By The TimesLedger
The debate between the Right-to-Life crowd and the Pro-Choicers has often been irrational. One of the most unfair and oft-repeated accusations is that the people who oppose abortion do nothing to help women with unwanted pregnancies after they give birth. In College Point, the members of Bridge to Life are demonstrating that they not only talk the talk about helping mothers, they are walking the walk.
In October, Bridge to Life opened a center at the site of a former convent on 14th Avenue that will become a home for pregnant women and new mothers. The women will be able to live at the center for up to a year. During that time, Bridge to Life will help them acquire the skills they will need to live independently. If the woman is working, one-third of what she earns will go to pay room and board and one-third will be placed in a savings account. The center will also help the women learn computer and other skills needed in the workplace.
The goal, of course, is to make it easier for women not to have abortions. Hopefully, this center will win the enthusiastic support of people on both sides of the abortion issue.
Editorial: Sour grapes
We have three words for the politicians who are searching for reasons to challenge the election of John Liu to represent Flushing in the City Council: Stop your whining!
Independent Party candidate Martha Flores-Vazquez, who received only 5 percent of the vote, has accused Asian-American poll workers of illegally suggesting that voters vote for Liu, the first Asian American ever elected to the City Council. What’s your point, Martha? Are you suggesting that someone working at a polling booth in Flushing said something in Mandarin to a voter that kept you from getting 6 percent or even 7 percent of the vote?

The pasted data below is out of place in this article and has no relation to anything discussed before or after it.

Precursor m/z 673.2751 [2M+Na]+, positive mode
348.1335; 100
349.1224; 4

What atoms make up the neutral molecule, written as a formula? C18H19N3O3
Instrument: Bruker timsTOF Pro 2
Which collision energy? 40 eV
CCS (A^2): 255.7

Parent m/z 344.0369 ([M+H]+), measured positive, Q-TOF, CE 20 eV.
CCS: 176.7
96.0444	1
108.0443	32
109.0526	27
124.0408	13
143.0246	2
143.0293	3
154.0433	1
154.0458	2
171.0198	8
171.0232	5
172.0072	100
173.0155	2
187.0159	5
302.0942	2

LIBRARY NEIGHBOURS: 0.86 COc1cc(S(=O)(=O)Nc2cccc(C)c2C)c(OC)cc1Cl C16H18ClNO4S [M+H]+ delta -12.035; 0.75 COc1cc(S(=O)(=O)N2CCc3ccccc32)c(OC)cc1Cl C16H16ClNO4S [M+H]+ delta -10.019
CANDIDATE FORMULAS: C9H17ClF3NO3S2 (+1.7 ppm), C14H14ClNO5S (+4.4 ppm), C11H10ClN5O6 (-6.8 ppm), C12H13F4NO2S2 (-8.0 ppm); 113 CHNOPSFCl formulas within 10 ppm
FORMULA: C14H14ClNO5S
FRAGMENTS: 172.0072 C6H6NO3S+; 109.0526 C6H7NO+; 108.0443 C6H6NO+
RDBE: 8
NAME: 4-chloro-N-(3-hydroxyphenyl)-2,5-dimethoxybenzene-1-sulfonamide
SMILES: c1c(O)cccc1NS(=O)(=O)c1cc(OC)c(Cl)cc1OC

The people of Flushing have had their say. They elected Liu, who won 31 percent of the vote, narrowly edging out Ethel Chen, who received 29 percent. Both Chen and Liu are well-respected community activists. They are familiar faces in Flushing.
The days that lie ahead for New York City will not be easy. The time has come to put the elections behind us and find a way to work together for the good of everyone.
Editorial: Too many hats
State Assemblyman Brian McLaughlin (D-Flushing) has been re-elected president of the New York City Central Labor Council. He will serve a new four-year term as leader of the council that serves as an umbrella for more than 800 labor organizations.
Where does he find the time? And how does he draw the line between the specialized – albeit legitimate – interests of organized labor and the interests of the state and his constituents?
There is, as far as we know, nothing in the state law that would prohibit an elected official from holding a paid position in organized labor. But clearly there is a potential conflict of interest. More than once since McLaughlin has been in Albany, the Legislature has debated legislation that would have a direct and significant impact on organized labor. In such a situation, McLaughlin is both a legislator and a lobbyist of sorts.
We know we are asking the fox to fix the fencing around the chicken coop, but we would like to see the state Legislature enact new rules that would make it impossible for any elected state official to simultaneously hold any paid position that would present such an obvious conflict of interest.